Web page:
and I used the dimensions mentioned in the paper. this papers mentions 4 coupling coefficients between identical resonators which are placed in different directions and spacing with respect to each other. I am trying to extract the coupling coefficients mentioned in the paper. as I said the dimensions I chose, are the ones in the paper. if this structure can't show the coupling coefficient, how is it calculated in this paper?


    Quote Originally Posted by SunnySkyguy
    What Q's and coupling coefficient did your expect? Your equivalent BW= 125 MHz averaged at 2153 MHz (but asymm.) results in a Q of 17.

    You may compute the Q from each outside skirt and then the coupling factor as said before with any double tuned coupled resonator equiv cct. depending on Q and spacing of f1,f2. The phase response may be more sensitive or accurate for this calc..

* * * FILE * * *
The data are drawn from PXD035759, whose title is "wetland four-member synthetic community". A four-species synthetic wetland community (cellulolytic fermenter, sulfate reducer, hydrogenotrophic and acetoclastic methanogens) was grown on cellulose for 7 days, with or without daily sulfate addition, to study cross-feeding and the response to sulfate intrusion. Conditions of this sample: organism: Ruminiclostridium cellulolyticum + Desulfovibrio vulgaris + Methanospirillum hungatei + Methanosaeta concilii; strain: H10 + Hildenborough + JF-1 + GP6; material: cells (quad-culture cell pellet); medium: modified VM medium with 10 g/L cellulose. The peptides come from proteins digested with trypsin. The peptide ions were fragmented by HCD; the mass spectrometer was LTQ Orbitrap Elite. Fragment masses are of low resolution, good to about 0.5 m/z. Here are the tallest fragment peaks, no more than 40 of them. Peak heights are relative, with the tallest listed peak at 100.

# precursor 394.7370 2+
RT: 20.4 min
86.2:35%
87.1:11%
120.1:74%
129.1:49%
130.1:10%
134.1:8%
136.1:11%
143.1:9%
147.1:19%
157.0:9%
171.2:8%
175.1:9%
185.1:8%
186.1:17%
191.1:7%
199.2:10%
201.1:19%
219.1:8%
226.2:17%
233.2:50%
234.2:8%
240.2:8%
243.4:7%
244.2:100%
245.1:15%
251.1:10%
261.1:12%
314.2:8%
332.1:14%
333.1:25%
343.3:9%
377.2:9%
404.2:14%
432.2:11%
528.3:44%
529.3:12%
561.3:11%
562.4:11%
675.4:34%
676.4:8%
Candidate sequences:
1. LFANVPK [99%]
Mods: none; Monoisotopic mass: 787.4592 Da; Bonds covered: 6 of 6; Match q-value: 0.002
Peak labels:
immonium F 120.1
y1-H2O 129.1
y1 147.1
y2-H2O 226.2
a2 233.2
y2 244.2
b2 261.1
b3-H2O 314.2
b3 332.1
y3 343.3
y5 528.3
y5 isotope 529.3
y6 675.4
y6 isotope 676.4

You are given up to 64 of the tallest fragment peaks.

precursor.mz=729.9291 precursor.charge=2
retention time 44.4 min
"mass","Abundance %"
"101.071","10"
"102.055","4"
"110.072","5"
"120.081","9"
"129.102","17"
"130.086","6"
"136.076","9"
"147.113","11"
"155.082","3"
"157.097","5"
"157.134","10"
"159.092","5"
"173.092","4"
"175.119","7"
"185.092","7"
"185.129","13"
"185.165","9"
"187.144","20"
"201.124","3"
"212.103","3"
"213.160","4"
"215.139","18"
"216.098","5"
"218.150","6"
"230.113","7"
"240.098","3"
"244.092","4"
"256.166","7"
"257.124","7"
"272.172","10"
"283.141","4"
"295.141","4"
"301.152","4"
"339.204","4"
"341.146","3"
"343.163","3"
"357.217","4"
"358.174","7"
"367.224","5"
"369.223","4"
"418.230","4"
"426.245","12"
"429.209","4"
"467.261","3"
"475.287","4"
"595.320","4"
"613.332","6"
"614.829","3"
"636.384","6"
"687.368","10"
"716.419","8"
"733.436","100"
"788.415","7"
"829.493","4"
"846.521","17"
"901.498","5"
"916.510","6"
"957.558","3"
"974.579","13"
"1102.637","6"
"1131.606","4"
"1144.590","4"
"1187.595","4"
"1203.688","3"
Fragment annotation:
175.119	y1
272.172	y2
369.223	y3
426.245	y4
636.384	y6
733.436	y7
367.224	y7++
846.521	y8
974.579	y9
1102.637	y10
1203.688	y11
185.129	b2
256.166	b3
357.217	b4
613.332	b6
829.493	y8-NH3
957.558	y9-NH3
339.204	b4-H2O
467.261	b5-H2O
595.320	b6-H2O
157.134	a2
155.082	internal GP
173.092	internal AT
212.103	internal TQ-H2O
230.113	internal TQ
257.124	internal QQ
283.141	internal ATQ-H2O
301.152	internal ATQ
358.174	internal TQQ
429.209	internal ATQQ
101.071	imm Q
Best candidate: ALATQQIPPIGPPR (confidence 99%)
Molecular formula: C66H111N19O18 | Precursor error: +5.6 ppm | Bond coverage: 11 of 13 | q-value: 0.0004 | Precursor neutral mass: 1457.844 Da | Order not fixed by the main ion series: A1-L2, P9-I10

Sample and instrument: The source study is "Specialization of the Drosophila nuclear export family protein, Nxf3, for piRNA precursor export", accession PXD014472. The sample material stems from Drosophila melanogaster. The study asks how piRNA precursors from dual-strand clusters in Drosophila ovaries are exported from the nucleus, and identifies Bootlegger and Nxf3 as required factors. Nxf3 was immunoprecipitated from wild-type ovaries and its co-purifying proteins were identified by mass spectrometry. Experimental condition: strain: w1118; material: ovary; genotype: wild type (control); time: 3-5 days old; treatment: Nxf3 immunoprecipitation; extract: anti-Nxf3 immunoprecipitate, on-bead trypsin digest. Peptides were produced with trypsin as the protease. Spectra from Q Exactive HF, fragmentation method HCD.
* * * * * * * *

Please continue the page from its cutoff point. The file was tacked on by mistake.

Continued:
hi SunnySkyguy
    right now i am more concerned with the coupling coefficient to be able to design the poles and zeros of the filter. I'll try the phase response but i think there should be a way to calculate coupling coefficient by two peak resonances of the magnitude of S21.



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    Re: problem: coupling coefficient for two hairpin resonators

    Input and output ports must be very weakly coupled to the resonators.
    See also examples in the book "Microstrip Filters for RF/Microwave" (Hong/Lancaster).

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    Re: problem: coupling coefficient for two hairpin resonators

    Quote Originally Posted by niki View Post
    Input and output ports must be very weakly coupled to the resonators.
    See also examples in the book "Microstrip Filters for RF/Microwave" (Hong/Lancaster).

    Click image for larger version. 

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    Hi niki